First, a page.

The recently amended Dangerous Drugs Act commonly referred to as The Ganja Law will take effect on Wednesday (April 15).
As of tomorrow persons found with two ounces or less of marijuana will no longer be subject to arrest or detention by the police, but instead could be issued a ticket for $500 payable within a 30-day period at any revenue centre.
Under the new amendments, a person who is ticketed for smoking ganja in public or for possession of two ounces or less of marijuana and fails to pay the ticket will be required to attend a Petty Sessions Court, and may be ordered to do community service or pay a fine of $2,000.
The Ministry of Justice has made it clear that a conviction for failing to pay a ticket will be recorded on the offender’s criminal record.
Justice Minister Senator Mark Golding is expected to bring the Dangerous Drugs (Amendment) Act 2015 into operation by a notice published in the gazette.
This follows the Governor General’s assent of the far-reaching piece of legislation.
In addition, a person who is found in possession of two ounces or less, who is under the age of 18 years, or who is 18 years or older and appears to the police to be dependent of ganja will be referred to the National Council on Drug Abuse for counselling. The offender is also required to pay the ticket.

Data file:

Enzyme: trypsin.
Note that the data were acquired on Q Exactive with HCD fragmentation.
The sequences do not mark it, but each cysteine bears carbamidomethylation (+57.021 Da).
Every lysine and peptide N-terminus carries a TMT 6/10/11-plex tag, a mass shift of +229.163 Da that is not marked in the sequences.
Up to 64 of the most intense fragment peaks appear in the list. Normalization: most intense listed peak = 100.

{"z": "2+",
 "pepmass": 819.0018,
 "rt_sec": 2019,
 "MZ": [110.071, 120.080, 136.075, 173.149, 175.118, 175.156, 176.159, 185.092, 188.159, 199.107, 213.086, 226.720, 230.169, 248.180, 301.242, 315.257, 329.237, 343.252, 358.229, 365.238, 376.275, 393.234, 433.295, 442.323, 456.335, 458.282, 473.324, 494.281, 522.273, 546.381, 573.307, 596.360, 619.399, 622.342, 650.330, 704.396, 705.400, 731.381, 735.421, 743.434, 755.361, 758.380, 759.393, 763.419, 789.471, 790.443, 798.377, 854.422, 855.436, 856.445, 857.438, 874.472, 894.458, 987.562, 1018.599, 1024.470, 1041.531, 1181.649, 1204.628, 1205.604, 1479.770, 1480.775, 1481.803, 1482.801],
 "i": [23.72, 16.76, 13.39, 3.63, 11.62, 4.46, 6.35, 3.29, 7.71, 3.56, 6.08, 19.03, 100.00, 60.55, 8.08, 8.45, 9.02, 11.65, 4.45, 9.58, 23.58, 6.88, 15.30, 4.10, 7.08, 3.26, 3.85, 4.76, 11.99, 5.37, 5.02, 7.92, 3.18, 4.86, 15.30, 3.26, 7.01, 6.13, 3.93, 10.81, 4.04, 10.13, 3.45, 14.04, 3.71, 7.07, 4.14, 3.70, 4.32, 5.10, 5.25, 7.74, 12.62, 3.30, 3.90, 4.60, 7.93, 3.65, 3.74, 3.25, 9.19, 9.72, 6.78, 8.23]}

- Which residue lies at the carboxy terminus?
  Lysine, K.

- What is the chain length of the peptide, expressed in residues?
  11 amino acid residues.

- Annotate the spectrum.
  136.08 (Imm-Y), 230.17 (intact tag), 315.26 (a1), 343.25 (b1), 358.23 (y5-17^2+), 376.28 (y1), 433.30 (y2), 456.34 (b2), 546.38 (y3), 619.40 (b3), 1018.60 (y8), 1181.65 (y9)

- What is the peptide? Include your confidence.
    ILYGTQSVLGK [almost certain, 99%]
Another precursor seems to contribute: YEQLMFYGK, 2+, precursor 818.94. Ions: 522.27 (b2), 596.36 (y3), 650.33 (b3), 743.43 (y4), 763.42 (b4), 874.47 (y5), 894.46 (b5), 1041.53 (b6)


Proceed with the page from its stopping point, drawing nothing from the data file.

With the implementation of the so-called ganja law, the smoking of ganja will be legally permitted in places that are licensed for the smoking of ganja for medical or therapeutic purposes.
The new law will also permit adherents of the Rastafarian faith to smoke ganja for sacramental purposes in locations registered as places of Rastafarian worship.
The Justice Ministry has made it clear that the possession of more than two ounces of ganja remains a criminal offence and offenders can be arrested, charged, tried in court, and, if found guilty, sentenced to a fine or to imprisonment or both.
The conviction will also be recorded on that person’s criminal record.
The Dangerous Drugs (Amendment) Act 2015 was passed by both Houses of Parliament in February this year.
US President Barack Obama publicly endorsed the decriminalization of small quantities of ganja during his visit to Kingston, Jamaica last week.
Even while warning against any move towards the legalization of the weed, the US president told a youth forum at the Mona Campus, University of the West Indies on April 9 that the policy of locking up ganja smokers and other drug users had been counterproductive.
“The so-called war on drugs has been so heavy in emphasising incarceration that it has been counterproductive. You have young people who did not engage in violence, who get very long penalties and are placed in prison and then are rendered economically unemployable, or almost pushed into the underground economy and learn crime more effectively in prison,” Barack Obama said.
Similar arguments have been repeatedly used by Bruce Golding, National Security Minister Peter Bunting and other Government as well as Opposition spokesmen in pushing the decriminalisation law.